Business / Economy

Africa becoming hot destination for investment

By Li Jiabao, Du Juan and Zhang Zhouxiang (China Daily) Updated: 2014-02-25 07:29

The acquisition of a London-based lender will offer a platform for growing trade and investment in African nations, report Li Jiabao, Du Juan and Zhang Zhouxiang

Industrial and Commercial Bank of China Ltd announced on Jan 29 it had reached an agreement with Standard Bank Group Ltd on acquiring a 60 percent share in Standard Bank Plc, a London-based entity that trades currencies, commodities, stocks and bonds, for about $750 million.

Africa becoming hot destination for investment

Africa becoming hot destination for investment

Africa becoming hot destination for investment
ICBC, a 20 percent shareholder of SBG, wants to use the business to focus on money flows between China and Africa, as well as in other emerging markets.

Jiang Jianqing, chairman of the Chinese bank, said an increase in commodities trading and the consequential need for hedging arose from a rapidly developing Chinese economy, and that such financial reforms as the liberalization of interest rates and foreign exchange rates, and the opening up of capital markets raised demand for transformed service capabilities and business models for Chinese banks.

ICBC, also the world's most profitable lender and largest bank by assets, is not alone in extending its reach to the African continent, which has become a hot investment destination for Chinese businesses.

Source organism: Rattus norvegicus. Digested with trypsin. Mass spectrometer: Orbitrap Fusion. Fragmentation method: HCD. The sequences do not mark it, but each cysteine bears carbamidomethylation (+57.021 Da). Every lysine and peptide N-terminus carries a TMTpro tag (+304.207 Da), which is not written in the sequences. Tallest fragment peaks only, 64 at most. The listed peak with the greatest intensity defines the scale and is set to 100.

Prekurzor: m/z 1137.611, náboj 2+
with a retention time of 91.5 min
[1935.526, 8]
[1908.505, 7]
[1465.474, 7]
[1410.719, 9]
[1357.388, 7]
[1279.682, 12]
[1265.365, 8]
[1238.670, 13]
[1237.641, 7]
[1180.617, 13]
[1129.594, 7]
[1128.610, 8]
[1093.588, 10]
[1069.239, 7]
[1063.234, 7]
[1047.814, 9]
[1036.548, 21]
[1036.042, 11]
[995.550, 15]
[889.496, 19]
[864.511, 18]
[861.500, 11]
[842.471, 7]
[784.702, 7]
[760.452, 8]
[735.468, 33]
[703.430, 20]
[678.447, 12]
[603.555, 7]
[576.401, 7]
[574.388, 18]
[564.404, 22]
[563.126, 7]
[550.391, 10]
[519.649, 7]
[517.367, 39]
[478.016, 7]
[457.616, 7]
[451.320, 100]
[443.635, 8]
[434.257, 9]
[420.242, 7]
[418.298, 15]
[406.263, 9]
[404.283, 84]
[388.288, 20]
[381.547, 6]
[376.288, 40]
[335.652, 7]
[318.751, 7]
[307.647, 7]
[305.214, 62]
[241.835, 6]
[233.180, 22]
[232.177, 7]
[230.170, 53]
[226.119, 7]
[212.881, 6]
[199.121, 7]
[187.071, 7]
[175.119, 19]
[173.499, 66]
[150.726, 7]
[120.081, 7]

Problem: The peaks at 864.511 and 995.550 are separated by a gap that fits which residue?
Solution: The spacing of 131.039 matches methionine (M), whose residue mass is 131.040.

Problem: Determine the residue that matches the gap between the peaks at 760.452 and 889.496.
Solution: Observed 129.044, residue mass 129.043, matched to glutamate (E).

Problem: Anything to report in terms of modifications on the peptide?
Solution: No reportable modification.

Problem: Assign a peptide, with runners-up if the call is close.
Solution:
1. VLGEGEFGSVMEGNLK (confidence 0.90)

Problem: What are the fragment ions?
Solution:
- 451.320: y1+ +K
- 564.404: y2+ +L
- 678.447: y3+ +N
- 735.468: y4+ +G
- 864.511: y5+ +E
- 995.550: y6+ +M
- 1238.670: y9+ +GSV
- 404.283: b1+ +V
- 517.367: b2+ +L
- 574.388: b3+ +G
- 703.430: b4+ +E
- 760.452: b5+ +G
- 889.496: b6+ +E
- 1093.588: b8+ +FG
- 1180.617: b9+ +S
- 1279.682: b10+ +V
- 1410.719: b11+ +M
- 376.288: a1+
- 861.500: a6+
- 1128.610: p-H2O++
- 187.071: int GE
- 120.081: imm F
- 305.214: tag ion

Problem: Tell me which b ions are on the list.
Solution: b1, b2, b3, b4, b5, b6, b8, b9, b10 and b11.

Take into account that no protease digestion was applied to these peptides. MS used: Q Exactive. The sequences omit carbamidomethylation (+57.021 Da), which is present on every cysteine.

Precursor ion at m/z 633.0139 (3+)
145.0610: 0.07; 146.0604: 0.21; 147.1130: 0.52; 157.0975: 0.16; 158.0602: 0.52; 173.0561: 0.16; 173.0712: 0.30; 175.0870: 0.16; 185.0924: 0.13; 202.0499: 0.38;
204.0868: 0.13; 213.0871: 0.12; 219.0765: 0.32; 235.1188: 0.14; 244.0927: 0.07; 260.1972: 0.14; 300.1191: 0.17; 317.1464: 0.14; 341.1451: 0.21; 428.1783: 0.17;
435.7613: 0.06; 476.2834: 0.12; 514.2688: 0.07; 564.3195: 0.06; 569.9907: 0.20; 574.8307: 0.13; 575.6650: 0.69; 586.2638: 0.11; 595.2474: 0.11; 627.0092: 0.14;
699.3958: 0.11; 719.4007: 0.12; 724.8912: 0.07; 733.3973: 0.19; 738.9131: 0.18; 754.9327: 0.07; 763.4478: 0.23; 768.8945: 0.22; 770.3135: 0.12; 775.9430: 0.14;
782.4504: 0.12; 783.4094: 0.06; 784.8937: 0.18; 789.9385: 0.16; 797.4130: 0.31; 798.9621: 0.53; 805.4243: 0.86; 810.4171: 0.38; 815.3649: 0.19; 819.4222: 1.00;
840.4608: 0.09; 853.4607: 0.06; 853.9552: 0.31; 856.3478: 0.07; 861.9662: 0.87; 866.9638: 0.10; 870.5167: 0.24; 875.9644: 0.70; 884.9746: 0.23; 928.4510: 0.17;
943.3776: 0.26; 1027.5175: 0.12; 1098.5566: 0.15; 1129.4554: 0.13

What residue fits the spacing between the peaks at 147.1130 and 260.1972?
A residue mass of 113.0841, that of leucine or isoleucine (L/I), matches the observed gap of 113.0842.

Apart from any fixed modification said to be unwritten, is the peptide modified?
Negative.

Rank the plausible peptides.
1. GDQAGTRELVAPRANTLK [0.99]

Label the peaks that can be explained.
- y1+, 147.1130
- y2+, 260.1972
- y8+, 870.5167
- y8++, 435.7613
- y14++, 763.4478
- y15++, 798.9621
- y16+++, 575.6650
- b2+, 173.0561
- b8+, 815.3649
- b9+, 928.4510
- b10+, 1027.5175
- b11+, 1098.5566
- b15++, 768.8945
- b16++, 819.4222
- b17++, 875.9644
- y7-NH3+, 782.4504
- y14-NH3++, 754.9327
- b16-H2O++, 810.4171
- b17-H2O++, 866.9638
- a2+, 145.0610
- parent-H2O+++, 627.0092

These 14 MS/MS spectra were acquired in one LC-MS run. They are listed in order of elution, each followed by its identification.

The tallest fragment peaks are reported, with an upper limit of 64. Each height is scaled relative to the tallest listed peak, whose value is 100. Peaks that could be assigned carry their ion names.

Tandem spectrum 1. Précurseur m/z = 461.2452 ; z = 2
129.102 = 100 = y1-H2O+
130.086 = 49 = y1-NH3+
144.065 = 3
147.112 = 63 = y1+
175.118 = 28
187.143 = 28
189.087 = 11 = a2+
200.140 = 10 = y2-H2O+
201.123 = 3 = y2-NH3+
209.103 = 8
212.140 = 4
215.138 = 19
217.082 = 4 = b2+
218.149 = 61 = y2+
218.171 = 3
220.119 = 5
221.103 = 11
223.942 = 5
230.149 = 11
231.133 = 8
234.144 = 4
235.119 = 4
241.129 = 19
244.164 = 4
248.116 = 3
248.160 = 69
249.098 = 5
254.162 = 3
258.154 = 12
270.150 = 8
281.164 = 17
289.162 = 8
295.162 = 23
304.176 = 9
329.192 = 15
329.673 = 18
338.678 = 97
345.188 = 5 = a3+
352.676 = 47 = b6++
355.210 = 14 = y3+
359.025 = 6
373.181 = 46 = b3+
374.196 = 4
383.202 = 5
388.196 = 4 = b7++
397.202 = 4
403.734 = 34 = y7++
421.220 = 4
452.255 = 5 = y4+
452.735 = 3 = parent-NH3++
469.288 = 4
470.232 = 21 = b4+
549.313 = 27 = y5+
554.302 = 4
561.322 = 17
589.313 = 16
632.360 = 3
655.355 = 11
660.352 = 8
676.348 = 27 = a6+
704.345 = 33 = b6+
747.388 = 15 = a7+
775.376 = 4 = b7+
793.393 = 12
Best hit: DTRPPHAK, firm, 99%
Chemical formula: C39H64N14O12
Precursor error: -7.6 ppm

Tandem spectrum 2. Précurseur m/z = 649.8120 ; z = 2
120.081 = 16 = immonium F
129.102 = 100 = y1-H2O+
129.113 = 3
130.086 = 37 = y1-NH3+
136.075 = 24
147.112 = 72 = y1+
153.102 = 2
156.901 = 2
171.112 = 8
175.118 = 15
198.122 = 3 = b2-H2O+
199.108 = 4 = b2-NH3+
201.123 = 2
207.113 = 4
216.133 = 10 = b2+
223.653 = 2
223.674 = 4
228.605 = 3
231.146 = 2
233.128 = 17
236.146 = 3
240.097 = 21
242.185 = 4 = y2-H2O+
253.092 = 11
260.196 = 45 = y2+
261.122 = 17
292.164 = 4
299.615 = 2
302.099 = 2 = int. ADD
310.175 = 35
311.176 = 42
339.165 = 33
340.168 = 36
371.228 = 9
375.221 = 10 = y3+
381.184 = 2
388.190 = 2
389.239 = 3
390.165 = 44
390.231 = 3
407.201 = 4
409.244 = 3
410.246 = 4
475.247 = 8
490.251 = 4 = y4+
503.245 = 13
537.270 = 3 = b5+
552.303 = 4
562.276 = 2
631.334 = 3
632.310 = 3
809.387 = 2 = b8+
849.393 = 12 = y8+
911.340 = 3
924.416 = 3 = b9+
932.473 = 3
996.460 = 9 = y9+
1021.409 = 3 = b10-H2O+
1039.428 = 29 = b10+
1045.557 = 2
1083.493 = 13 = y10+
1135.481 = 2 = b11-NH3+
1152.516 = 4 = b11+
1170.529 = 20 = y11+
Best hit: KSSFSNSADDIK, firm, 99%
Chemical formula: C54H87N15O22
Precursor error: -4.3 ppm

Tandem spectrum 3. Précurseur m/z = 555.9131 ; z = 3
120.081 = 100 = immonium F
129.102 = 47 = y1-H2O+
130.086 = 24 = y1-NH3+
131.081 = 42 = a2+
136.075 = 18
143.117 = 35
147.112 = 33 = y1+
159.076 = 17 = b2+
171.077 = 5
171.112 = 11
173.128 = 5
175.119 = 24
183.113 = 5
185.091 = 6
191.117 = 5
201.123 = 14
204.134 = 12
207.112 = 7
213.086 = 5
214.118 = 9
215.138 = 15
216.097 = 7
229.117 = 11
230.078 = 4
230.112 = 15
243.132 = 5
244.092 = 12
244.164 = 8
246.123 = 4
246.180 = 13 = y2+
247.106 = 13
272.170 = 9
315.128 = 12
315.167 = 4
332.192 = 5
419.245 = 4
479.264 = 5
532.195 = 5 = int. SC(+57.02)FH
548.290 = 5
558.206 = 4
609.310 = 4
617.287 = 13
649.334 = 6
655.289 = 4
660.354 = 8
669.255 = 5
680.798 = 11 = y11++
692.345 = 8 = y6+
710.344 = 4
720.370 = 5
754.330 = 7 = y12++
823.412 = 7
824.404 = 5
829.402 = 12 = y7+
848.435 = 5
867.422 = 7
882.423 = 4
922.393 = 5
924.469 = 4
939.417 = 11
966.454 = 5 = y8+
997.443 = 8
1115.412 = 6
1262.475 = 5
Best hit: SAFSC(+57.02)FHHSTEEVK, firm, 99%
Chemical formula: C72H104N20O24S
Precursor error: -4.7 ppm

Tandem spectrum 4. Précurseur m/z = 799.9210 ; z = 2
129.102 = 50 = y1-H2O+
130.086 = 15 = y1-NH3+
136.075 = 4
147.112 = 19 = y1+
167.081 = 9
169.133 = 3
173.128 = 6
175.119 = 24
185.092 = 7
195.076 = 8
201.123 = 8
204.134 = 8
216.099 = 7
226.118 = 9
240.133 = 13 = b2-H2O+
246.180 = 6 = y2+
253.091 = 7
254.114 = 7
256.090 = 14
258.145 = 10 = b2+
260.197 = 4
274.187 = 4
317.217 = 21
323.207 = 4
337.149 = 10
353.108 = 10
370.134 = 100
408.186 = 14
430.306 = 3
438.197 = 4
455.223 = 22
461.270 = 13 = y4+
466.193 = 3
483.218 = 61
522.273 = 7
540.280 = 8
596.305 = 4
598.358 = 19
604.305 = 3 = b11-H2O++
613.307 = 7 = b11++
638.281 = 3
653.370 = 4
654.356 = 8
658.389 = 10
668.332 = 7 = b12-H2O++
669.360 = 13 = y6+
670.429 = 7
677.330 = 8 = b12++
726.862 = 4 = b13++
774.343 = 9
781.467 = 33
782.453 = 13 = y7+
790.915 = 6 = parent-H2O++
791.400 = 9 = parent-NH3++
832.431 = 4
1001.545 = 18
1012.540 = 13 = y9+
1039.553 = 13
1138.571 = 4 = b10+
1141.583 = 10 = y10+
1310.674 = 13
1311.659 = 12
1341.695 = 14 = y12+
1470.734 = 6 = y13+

As the trade imbalance between China and Africa looks unlikely to change in the short term, China's increasing investment there is expected to bring benefits to both sides, experts said.

"In the future, China will not only expand trade with Africa but also increase investment in the continent," said Li Wentao, a researcher at the Institute of African Studies at the China Institutes of Contemporary International Relations.

"Chinese businesses will co-develop with locals and set their roots locally."

He said that while bilateral trade remains at a modest level, Chinese investment in Africa will increase local employment while relocating China's excessive industries to ease overcapacity at home.

Li added that while the trade imbalance probably won't change in the near term, boosting the number of Chinese manufacturing businesses on the continent, as well as speeding up technological transfers, will "greatly advance Africa's industrial upgrading and bring about true benefits".

"Chinese enterprises have intensified their efforts in exploring African markets, and China's investment in Africa will remain robust. The rapid growth momentum of China-Africa economic ties will surely not change," Li said.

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